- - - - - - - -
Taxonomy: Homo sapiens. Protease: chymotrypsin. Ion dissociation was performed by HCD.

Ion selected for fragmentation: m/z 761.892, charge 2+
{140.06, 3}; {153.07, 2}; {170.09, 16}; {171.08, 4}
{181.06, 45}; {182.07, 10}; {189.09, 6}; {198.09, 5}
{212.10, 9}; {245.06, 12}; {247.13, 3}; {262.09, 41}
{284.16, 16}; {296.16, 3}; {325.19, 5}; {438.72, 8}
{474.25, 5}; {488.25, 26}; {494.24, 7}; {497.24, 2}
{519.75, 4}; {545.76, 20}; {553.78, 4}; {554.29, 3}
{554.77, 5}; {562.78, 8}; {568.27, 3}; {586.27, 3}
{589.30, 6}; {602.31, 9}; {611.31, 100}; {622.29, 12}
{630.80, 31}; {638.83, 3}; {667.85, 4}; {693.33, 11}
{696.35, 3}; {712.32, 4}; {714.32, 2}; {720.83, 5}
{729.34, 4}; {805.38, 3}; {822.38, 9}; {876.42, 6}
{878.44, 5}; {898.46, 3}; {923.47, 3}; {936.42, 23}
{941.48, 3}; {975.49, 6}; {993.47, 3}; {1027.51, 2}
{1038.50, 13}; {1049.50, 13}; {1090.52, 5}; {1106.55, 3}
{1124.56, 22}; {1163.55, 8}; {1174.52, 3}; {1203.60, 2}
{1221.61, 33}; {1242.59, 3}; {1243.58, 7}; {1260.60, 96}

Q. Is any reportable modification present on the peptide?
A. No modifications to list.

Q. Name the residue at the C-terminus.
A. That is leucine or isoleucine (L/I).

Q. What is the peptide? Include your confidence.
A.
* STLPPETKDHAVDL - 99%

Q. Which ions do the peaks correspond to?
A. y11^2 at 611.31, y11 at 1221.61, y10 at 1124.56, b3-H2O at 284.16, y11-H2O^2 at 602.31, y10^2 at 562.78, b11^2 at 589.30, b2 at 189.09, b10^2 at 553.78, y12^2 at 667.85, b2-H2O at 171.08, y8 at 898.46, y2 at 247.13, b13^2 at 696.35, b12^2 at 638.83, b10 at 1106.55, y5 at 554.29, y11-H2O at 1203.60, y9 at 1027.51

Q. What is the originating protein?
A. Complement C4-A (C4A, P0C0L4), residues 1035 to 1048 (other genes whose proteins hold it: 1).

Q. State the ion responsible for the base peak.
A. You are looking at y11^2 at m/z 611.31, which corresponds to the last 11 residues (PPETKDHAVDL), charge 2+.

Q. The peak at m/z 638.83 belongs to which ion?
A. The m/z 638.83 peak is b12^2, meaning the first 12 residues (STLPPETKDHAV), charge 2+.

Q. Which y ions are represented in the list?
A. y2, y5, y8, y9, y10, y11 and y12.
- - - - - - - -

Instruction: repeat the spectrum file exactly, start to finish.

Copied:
Taxonomy: Homo sapiens. Protease: chymotrypsin. Ion dissociation was performed by HCD.

Ion selected for fragmentation: m/z 761.892, charge 2+
{140.06, 3}; {153.07, 2}; {170.09, 16}; {171.08, 4}
{181.06, 45}; {182.07, 10}; {189.09, 6}; {198.09, 5}
{212.10, 9}; {245.06, 12}; {247.13, 3}; {262.09, 41}
{284.16, 16}; {296.16, 3}; {325.19, 5}; {438.72, 8}
{474.25, 5}; {488.25, 26}; {494.24, 7}; {497.24, 2}
{519.75, 4}; {545.76, 20}; {553.78, 4}; {554.29, 3}
{554.77, 5}; {562.78, 8}; {568.27, 3}; {586.27, 3}
{589.30, 6}; {602.31, 9}; {611.31, 100}; {622.29, 12}
{630.80, 31}; {638.83, 3}; {667.85, 4}; {693.33, 11}
{696.35, 3}; {712.32, 4}; {714.32, 2}; {720.83, 5}
{729.34, 4}; {805.38, 3}; {822.38, 9}; {876.42, 6}
{878.44, 5}; {898.46, 3}; {923.47, 3}; {936.42, 23}
{941.48, 3}; {975.49, 6}; {993.47, 3}; {1027.51, 2}
{1038.50, 13}; {1049.50, 13}; {1090.52, 5}; {1106.55, 3}
{1124.56, 22}; {1163.55, 8}; {1174.52, 3}; {1203.60, 2}
{1221.61, 33}; {1242.59, 3}; {1243.58, 7}; {1260.60, 96}

Q. Is any reportable modification present on the peptide?
A. No modifications to list.

Q. Name the residue at the C-terminus.
A. That is leucine or isoleucine (L/I).

Q. What is the peptide? Include your confidence.
A.
* STLPPETKDHAVDL - 99%

Q. Which ions do the peaks correspond to?
A. y11^2 at 611.31, y11 at 1221.61, y10 at 1124.56, b3-H2O at 284.16, y11-H2O^2 at 602.31, y10^2 at 562.78, b11^2 at 589.30, b2 at 189.09, b10^2 at 553.78, y12^2 at 667.85, b2-H2O at 171.08, y8 at 898.46, y2 at 247.13, b13^2 at 696.35, b12^2 at 638.83, b10 at 1106.55, y5 at 554.29, y11-H2O at 1203.60, y9 at 1027.51

Q. What is the originating protein?
A. Complement C4-A (C4A, P0C0L4), residues 1035 to 1048 (other genes whose proteins hold it: 1).

Q. State the ion responsible for the base peak.
A. You are looking at y11^2 at m/z 611.31, which corresponds to the last 11 residues (PPETKDHAVDL), charge 2+.

Q. The peak at m/z 638.83 belongs to which ion?
A. The m/z 638.83 peak is b12^2, meaning the first 12 residues (STLPPETKDHAV), charge 2+.

Q. Which y ions are represented in the list?
A. y2, y5, y8, y9, y10, y11 and y12.